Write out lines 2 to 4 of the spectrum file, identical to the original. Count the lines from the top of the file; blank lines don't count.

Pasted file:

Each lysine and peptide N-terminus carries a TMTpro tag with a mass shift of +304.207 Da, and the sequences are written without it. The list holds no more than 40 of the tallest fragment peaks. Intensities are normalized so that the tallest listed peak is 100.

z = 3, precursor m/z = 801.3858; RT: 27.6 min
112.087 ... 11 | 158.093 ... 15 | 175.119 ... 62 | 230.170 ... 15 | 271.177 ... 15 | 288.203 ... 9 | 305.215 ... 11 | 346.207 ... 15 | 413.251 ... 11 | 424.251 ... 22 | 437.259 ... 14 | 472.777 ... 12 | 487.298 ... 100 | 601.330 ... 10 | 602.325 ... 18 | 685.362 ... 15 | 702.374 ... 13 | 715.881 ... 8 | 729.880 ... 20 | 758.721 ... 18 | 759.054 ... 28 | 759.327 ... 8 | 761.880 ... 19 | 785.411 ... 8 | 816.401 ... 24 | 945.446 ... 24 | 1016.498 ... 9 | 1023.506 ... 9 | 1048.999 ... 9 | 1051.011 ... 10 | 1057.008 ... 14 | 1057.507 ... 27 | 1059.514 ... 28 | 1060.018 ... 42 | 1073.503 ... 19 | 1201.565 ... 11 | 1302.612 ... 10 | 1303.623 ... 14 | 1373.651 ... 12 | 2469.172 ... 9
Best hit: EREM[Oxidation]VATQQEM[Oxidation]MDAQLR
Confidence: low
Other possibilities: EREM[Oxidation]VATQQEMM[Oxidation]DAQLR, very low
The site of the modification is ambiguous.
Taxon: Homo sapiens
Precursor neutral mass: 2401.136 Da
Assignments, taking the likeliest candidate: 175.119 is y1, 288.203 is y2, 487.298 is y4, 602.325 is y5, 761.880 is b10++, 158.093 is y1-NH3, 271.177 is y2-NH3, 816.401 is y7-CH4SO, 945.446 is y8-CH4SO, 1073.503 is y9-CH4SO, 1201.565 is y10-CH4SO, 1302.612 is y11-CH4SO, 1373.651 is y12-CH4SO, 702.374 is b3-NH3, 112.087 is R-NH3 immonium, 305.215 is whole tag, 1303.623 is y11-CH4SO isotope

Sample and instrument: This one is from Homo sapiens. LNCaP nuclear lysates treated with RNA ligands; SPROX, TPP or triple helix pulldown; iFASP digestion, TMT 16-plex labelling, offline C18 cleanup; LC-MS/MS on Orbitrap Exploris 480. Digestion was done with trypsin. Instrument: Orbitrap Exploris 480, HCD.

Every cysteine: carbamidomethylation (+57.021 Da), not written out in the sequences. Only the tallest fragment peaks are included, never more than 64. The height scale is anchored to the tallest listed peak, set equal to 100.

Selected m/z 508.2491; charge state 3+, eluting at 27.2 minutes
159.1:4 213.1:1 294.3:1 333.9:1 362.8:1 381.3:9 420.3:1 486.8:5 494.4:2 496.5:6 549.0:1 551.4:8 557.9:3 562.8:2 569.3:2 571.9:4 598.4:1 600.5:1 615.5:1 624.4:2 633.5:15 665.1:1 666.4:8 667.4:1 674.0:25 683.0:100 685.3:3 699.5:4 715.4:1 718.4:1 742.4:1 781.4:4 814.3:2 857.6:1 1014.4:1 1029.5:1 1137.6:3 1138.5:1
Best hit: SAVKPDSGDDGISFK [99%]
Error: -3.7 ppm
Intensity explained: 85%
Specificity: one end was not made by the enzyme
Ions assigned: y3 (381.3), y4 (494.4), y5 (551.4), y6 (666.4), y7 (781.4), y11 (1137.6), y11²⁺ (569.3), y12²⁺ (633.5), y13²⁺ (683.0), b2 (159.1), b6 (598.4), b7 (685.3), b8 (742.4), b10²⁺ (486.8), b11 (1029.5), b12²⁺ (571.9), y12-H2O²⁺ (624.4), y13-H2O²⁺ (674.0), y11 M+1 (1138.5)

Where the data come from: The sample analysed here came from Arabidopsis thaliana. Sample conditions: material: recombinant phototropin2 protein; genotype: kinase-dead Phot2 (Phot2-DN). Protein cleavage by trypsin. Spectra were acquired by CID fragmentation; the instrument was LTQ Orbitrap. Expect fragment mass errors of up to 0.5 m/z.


z = 3, precursor m/z = 801.3858; RT: 27.6 min
112.087 ... 11 | 158.093 ... 15 | 175.119 ... 62 | 230.170 ... 15 | 271.177 ... 15 | 288.203 ... 9 | 305.215 ... 11 | 346.207 ... 15 | 413.251 ... 11 | 424.251 ... 22 | 437.259 ... 14 | 472.777 ... 12 | 487.298 ... 100 | 601.330 ... 10 | 602.325 ... 18 | 685.362 ... 15 | 702.374 ... 13 | 715.881 ... 8 | 729.880 ... 20 | 758.721 ... 18 | 759.054 ... 28 | 759.327 ... 8 | 761.880 ... 19 | 785.411 ... 8 | 816.401 ... 24 | 945.446 ... 24 | 1016.498 ... 9 | 1023.506 ... 9 | 1048.999 ... 9 | 1051.011 ... 10 | 1057.008 ... 14 | 1057.507 ... 27 | 1059.514 ... 28 | 1060.018 ... 42 | 1073.503 ... 19 | 1201.565 ... 11 | 1302.612 ... 10 | 1303.623 ... 14 | 1373.651 ... 12 | 2469.172 ... 9
Best hit: EREM[Oxidation]VATQQEM[Oxidation]MDAQLR